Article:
LTA to have more power to tweak parking provisions in private developments for 'car-lite' drive

Private developments in future "car-lite precincts" may have less available parking, but more connectivity to public transport and alternative travel options such as walking and cycling.
Private developments in future "car-lite precincts" may have less available parking, but more connectivity to public transport and alternative travel options such as walking and cycling.PHOTO: BUSINESS TIMES

SINGAPORE - Motorists of the future will have all the more reason to leave their cars at home, with a proposed change to parking provisions in private buildings that will also free up land for other uses.

If the proposal is accepted, the Land Transport Authority (LTA) will be able to more finely calibrate the amount of parking provided through a cap, freeing up space for other uses, the authority said on Monday (March 5).

Private developments in future "car-lite precincts", for instance, may have less available parking, but more connectivity to public transport and alternative travel options such as walking and cycling.

"This will also allow developers to trial new concepts of space and land planning and new parking concepts such as hub carparks," said the LTA. A hub carpark is one shared by a few buildings, a concept that is rare among private developments, which tend to provide their own parking.

Currently, the LTA's requirement is for a minimum number of parking spaces, based on a development's gross floor area. Private residential developments, for instance, generally must have at least one parking space per residential unit.

The proposed amendment to the Parking Places Act, put forth in Parliament on Monday , will give LTA the flexibility of specifying a range of parking provisions - the maximum number of spaces as well as minimum.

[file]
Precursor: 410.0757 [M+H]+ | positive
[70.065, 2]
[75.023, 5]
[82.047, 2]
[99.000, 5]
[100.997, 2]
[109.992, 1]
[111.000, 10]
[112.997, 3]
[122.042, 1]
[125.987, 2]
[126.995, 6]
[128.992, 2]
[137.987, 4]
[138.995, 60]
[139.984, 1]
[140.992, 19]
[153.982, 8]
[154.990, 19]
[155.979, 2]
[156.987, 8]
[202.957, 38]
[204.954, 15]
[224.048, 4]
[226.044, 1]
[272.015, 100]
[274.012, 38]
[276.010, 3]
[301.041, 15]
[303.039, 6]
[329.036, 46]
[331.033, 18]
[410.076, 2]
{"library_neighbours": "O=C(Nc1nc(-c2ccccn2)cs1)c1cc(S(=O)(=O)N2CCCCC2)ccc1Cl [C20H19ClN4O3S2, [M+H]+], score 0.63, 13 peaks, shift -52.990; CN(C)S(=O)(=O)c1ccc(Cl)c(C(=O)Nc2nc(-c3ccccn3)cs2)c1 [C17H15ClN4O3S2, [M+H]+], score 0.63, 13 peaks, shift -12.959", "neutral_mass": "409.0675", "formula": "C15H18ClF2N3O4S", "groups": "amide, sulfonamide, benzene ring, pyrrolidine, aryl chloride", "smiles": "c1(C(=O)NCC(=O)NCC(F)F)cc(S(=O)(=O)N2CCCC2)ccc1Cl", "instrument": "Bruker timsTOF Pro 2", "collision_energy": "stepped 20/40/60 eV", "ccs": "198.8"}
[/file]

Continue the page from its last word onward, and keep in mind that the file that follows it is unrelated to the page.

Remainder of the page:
Parking policy expert Dr Paul Barter said hub carparks are a good idea because pooled parking is much more efficient. "Different buildings often have different times of peak parking demand," said Dr Barter, also an adjunct associate professor at the Lee Kuan Yew School of Public Policy.

However, he said it was "a pity to not be bold and just abolish" the minimum number of parking spaces required for buildings, as what is done in cities such as London and Berlin.

Removing the minimum parking provisions will allow developers to provide little or no parking in areas where there is good public transport connectivity, thus freeing up space for other uses, said Dr Barter.

But he said that private developers have a better sense of how much parking is required, based on the target market they serve, so allowing them to have some choice with a range is still a "step in the right direction".

The Parking Places (Amendment) Bill will be read for the second time and debated in Parliament later this month.

Details of when the new policy on parking provisions will take effect will be announced later.